Episode 102: Eco-friendly Signage with Green Banners with Don Jackson
Sean Daily, Green Living Ideas' Editor-In-Chief, dicusses a variety of environmentally friendly signage options and materials with Don Jackson, owner of Green Banners.
Hi! Welcome to Green Talk, a podcast series from greenlivingideas.com. Green Talk helps listeners in their efforts to lead more eco-friendly lifestyles through interviews with top vendors, authors and experts from around the world. We discuss the critical issues facing the global environment today as well as the technologies, products and practices that you can employ to go greener in every area of your life.
Sean Daily: Hello everybody. This is Sean Daily. Today is another installment of Green Talk radio from greenlivingideas.com and I’m really excited to have a local businessperson on the program with me to discuss the topic of green banners for companies and their marketing efforts. His name is Don Jackson and he is the owner of a company called Green Banners. He’s also a photographer.
Don, welcome to the program.
Don Jackson: Great to be here Sean. Thank you very much.
Sean Daily: So a mutual friend of ours introduced us. A guy named Allan Hardman, I believe, was the first person who made the introduction.
Don Jackson: Yes, that’s correct.
Sean Daily: Allan is an old client of mine, and friend; a good guy all around. He’s also an author for those of you interested in self-improvement or the Toltec ways of wisdom; he’s a famous author.
Allan had mentioned to me about what you were doing. He said, “You’ve got to talk to Don, because he is doing a business based on printing green banners. He’s the first one in the country, I think, who has really made a business out of turning banners--using green materials, green processes and such; and has a photographic background.”
Can you tell us a little about how you got the idea and also how that evolved from your photography background?
Don Jackson: Great. Thanks Sean. Allan is a great guy. I just spent two weeks in Mexico doing photography with him with one of his workshops. He’s just fabulous. If anybody has any interest, I recommend it.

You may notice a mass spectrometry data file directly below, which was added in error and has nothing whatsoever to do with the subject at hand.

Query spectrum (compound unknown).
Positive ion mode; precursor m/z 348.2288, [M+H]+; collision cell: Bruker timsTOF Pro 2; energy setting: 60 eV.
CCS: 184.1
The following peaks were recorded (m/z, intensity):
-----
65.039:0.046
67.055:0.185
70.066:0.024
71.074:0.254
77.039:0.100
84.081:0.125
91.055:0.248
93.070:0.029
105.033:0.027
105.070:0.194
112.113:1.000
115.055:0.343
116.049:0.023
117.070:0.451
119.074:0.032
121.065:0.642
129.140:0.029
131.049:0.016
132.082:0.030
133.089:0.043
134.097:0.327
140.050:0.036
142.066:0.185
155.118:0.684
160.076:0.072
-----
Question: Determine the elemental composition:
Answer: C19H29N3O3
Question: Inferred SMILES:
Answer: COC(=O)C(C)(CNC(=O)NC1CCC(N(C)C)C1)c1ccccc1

The whole banner biz started more evolutionary than revolutionary as an extension of my photography business. I do fine art and printing. I had a photo client that asked me to do some banners for them. I said, “Well, gosh. I guess I could do that. I do big prints.” So I checked with the largest national wholesaler for banner material, got the right stuff, made one and went, “Well this stuff really stinks!”
It turns out it was made out of vinyl and it was outgassing. I said, boy, something is wrong with this. I was pretty naïve about it at the time. I printed some banners for a local client and one of the other people in the staff said, “Oh! Vinyl!” I said, “Whoa! Wait a minute. I need to look at this.” So with some prompting from them and some other clients encouraging me to find another solution, I was surprised there was nobody in the country focusing on environmentally friendly signage, which seemed exciting and appalling at the same time.
Sean Daily: Yes, opportunity and problem all in one.
Don Jackson: Yes, so then I searched and searched and searched and found a material. When you talk about a green product or a green process, it becomes splitting hairs. Is this more green than that? In trying to differentiate that, an example would be one of my products is a recycled polypropylene which is a food grade plastic unlike vinyl so it doesn’t outgas, doesn’t have the toxic properties of vinyl. And it’s also recyclable which vinyl is not either.
It is a product that is a petroleum-based product but it is already recycled and recyclable and it’s non-toxic in that sense. Or, do I go with cotton that is difficult to use outdoors if there’s weather and the whole process of the pesticides for cotton production and things like that. How do you weigh those and equate those? It becomes really tricky.
Sean Daily: It sure is. It’s all relative, right? Anything is probably better than offgassing vinyl but then you start getting into it and there are degrees of greenness.
Don Jackson: Right. The true enemy is vinyl and clearly, all the other stuff--there are so many other products that earn a whole separate weight compared to that so any one of those is a good product.
Sean Daily: So what did you end up choosing? Did you make more than one choice?
Don Jackson: I give people choices. I try to inform them about all the properties of the different materials. Polypropylene is the most common because it is the most versatile. You can use it indoors. It prints beautifully. It has a beautiful matte finish. It’s very flat unlike vinyl, which has kind of a wavy texture and has that nice garage sale look to it. By the time you hem it and put grommets in, it has that plasticky look. Where, this material doesn’t require any hemming. We use a poly flat grommet so it looks very, very nice and it prints like a fine art matte finish print.